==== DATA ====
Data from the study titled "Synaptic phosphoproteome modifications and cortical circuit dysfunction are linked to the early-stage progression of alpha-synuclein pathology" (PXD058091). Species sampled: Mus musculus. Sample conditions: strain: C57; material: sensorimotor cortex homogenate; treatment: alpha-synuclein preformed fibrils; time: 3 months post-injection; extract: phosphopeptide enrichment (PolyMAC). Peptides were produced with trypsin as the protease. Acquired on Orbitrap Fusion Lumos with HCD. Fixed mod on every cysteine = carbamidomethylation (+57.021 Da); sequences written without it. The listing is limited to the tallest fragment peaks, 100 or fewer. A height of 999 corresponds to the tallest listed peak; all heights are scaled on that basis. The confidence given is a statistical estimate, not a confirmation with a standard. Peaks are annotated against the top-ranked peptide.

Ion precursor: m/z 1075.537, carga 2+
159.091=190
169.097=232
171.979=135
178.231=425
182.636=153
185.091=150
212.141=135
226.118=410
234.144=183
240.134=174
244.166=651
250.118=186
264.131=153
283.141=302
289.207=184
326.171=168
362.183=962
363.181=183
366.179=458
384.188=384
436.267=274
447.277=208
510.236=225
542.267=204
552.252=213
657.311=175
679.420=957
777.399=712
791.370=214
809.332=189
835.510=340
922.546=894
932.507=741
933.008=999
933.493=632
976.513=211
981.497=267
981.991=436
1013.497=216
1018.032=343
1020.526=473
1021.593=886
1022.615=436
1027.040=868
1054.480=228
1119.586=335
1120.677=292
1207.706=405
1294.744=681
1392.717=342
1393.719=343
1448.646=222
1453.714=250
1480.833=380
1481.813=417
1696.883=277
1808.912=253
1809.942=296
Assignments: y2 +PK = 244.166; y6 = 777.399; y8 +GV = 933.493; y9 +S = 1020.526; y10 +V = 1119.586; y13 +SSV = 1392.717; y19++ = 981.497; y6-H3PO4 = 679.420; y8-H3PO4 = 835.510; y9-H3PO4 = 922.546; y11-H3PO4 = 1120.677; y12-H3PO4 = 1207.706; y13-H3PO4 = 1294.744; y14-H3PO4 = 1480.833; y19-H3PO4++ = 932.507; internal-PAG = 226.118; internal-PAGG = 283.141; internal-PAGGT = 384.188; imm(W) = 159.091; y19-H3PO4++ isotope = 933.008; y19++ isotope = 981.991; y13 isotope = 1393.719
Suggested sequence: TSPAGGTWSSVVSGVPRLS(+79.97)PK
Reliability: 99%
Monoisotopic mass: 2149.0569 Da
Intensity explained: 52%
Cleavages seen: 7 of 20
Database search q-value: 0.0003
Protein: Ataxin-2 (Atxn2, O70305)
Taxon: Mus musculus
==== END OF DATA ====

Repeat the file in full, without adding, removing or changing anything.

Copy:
Data from the study titled "Synaptic phosphoproteome modifications and cortical circuit dysfunction are linked to the early-stage progression of alpha-synuclein pathology" (PXD058091). Species sampled: Mus musculus. Sample conditions: strain: C57; material: sensorimotor cortex homogenate; treatment: alpha-synuclein preformed fibrils; time: 3 months post-injection; extract: phosphopeptide enrichment (PolyMAC). Peptides were produced with trypsin as the protease. Acquired on Orbitrap Fusion Lumos with HCD. Fixed mod on every cysteine = carbamidomethylation (+57.021 Da); sequences written without it. The listing is limited to the tallest fragment peaks, 100 or fewer. A height of 999 corresponds to the tallest listed peak; all heights are scaled on that basis. The confidence given is a statistical estimate, not a confirmation with a standard. Peaks are annotated against the top-ranked peptide.

Ion precursor: m/z 1075.537, carga 2+
159.091=190
169.097=232
171.979=135
178.231=425
182.636=153
185.091=150
212.141=135
226.118=410
234.144=183
240.134=174
244.166=651
250.118=186
264.131=153
283.141=302
289.207=184
326.171=168
362.183=962
363.181=183
366.179=458
384.188=384
436.267=274
447.277=208
510.236=225
542.267=204
552.252=213
657.311=175
679.420=957
777.399=712
791.370=214
809.332=189
835.510=340
922.546=894
932.507=741
933.008=999
933.493=632
976.513=211
981.497=267
981.991=436
1013.497=216
1018.032=343
1020.526=473
1021.593=886
1022.615=436
1027.040=868
1054.480=228
1119.586=335
1120.677=292
1207.706=405
1294.744=681
1392.717=342
1393.719=343
1448.646=222
1453.714=250
1480.833=380
1481.813=417
1696.883=277
1808.912=253
1809.942=296
Assignments: y2 +PK = 244.166; y6 = 777.399; y8 +GV = 933.493; y9 +S = 1020.526; y10 +V = 1119.586; y13 +SSV = 1392.717; y19++ = 981.497; y6-H3PO4 = 679.420; y8-H3PO4 = 835.510; y9-H3PO4 = 922.546; y11-H3PO4 = 1120.677; y12-H3PO4 = 1207.706; y13-H3PO4 = 1294.744; y14-H3PO4 = 1480.833; y19-H3PO4++ = 932.507; internal-PAG = 226.118; internal-PAGG = 283.141; internal-PAGGT = 384.188; imm(W) = 159.091; y19-H3PO4++ isotope = 933.008; y19++ isotope = 981.991; y13 isotope = 1393.719
Suggested sequence: TSPAGGTWSSVVSGVPRLS(+79.97)PK
Reliability: 99%
Monoisotopic mass: 2149.0569 Da
Intensity explained: 52%
Cleavages seen: 7 of 20
Database search q-value: 0.0003
Protein: Ataxin-2 (Atxn2, O70305)
Taxon: Mus musculus